Silver remained the most popular colour for 2007 cars but other shades are gaining on the perennial leader.

According to the annual automotive colour popularity data by paint supplier PPG Industries silver is losing some steam as black closes in on the long-time favourite. In addition, brighter hues such as blue, red and niche market colours seem primed for resurgence.

Globally, silver held the top position as the most popular car colour at 31.5% (down from 33% in 2006). Black jumped to 18% (from 15.4% in 2006) to take second place, followed by white (12.5%), blue (12.4%), red (8.8%), naturals (gold, orange and brown tones, 6.6%), other/niche market colours (5.9%) and green (3.8%).

In North America, silver also held the top spot over other vehicle colours with 22% (down 2% from last year). White, another automotive palette staple, was the second most popular North American colour for 2007 with 16%. Black came in third at 15% - up two percentage points from last year - followed by red (13%), blue (12%), naturals (10%), other/niche market colours (6%) and green (5%).

"Silver is popular with consumers and automakers because it accentuates the styling of a vehicle and looks modern while also having a high resale value," said Jane Harrington, PPG's manager of colour styling. "We're looking at new interpretations to emerge in tinted silvers and charcoal shades. In addition, hue-shifting pigments can really make silvers look unique."

The rising popularity of black, white and other colours stems from the fashion and interior design industries, Harrington said. "Today's consumers are aware of trends and design, and they expect to see that reflected in the vehicles they buy."

Harrington added that automakers realise the right colour "can get you noticed," and said a survey PPG conducted at the North American International Auto Show in Detroit showed more than 65% of consumers surveyed said they would select one vehicle over another if more colour choices were available. "Consumers want choices, and that will lead to a more colourful automotive future."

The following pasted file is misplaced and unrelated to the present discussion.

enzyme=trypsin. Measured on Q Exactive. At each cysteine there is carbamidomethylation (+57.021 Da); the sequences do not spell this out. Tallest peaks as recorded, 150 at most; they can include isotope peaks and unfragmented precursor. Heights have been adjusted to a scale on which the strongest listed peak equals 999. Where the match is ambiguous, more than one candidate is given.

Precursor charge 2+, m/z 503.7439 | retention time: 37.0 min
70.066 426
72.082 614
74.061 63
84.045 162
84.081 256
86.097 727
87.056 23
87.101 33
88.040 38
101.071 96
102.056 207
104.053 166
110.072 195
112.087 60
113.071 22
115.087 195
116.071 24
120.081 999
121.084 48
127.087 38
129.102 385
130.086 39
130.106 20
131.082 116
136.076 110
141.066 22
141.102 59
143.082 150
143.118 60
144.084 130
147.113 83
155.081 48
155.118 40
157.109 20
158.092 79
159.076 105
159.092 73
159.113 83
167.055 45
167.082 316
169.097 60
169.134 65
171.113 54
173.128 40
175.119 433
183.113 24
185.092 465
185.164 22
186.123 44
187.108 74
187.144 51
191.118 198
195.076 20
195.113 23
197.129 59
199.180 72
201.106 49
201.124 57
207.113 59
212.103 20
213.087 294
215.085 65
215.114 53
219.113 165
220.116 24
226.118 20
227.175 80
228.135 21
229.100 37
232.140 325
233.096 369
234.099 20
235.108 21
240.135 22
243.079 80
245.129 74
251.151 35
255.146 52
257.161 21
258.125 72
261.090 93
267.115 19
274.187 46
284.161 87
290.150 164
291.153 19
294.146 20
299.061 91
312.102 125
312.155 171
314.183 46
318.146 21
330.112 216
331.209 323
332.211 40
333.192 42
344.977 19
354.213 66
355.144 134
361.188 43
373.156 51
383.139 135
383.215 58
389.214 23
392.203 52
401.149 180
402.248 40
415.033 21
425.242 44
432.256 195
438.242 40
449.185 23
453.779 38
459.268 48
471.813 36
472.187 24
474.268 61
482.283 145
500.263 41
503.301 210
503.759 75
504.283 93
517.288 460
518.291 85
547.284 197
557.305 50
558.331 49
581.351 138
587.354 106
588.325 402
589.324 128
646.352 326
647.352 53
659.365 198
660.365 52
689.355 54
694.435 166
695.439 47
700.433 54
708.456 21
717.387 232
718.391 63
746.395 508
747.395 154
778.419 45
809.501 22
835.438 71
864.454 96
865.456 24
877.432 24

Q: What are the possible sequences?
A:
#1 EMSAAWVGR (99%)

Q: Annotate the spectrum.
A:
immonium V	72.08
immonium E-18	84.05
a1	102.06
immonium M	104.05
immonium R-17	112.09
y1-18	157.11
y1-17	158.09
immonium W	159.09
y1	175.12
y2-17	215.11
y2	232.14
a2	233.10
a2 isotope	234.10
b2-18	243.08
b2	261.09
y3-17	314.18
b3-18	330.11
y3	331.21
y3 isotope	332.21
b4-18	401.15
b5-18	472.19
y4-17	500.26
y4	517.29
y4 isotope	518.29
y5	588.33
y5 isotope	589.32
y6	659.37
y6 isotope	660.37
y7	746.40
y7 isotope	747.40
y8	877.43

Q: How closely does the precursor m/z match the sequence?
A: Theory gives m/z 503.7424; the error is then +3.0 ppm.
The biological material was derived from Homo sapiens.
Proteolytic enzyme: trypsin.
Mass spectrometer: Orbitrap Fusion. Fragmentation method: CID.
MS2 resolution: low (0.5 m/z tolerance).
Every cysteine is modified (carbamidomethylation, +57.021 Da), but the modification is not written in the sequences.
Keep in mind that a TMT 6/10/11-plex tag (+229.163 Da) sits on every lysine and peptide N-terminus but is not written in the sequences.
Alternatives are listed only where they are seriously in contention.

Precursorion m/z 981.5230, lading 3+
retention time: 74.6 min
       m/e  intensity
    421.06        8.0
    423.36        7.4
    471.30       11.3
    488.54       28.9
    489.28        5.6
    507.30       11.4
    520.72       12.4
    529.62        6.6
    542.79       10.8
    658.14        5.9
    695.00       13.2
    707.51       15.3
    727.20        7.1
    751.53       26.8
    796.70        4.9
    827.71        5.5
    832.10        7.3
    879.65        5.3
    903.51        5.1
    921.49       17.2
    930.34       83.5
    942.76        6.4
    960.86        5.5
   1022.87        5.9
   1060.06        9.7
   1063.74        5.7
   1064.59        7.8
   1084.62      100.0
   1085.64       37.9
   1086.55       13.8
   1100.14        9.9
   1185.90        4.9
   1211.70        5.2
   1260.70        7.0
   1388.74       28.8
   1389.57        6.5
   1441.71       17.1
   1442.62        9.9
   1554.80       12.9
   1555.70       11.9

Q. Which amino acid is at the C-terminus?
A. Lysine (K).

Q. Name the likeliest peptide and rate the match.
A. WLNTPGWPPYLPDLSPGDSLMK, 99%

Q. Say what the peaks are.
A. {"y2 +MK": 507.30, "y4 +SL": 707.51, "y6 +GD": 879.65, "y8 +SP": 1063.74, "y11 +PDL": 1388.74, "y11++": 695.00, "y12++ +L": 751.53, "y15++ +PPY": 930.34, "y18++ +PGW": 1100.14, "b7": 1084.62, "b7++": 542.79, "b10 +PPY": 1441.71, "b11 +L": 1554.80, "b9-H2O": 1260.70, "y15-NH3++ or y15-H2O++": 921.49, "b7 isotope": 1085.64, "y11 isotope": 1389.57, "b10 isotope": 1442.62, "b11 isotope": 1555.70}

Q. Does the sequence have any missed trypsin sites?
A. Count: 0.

Silver remained the most popular colour for 2007 cars but other shades are gaining on the perennial leader.

According to the annual automotive colour popularity data by paint supplier PPG Industries silver is losing some steam as black closes in on the long-time favourite. In addition, brighter hues such as blue, red and niche market colours seem primed for resurgence.

Globally, silver held the top position as the most popular car colour at 31.5% (down from 33% in 2006). Black jumped to 18% (from 15.4% in 2006) to take second place, followed by white (12.5%), blue (12.4%), red (8.8%), naturals (gold, orange and brown tones, 6.6%), other/niche market colours (5.9%) and green (3.8%).

In North America, silver also held the top spot over other vehicle colours with 22% (down 2% from last year). White, another automotive palette staple, was the second most popular North American colour for 2007 with 16%. Black came in third at 15% - up two percentage points from last year - followed by red (13%), blue (12%), naturals (10%), other/niche market colours (6%) and green (5%).

"Silver is popular with consumers and automakers because it accentuates the styling of a vehicle and looks modern while also having a high resale value," said Jane Harrington, PPG's manager of colour styling. "We're looking at new interpretations to emerge in tinted silvers and charcoal shades. In addition, hue-shifting pigments can really make silvers look unique."

The rising popularity of black, white and other colours stems from the fashion and interior design industries, Harrington said. "Today's consumers are aware of trends and design, and they expect to see that reflected in the vehicles they buy."

Harrington added that automakers realise the right colour "can get you noticed," and said a survey PPG conducted at the North American International Auto Show in Detroit showed more than 65% of consumers surveyed said they would select one vehicle over another if more colour choices were available. "Consumers want choices, and that will lead to a more colourful automotive future."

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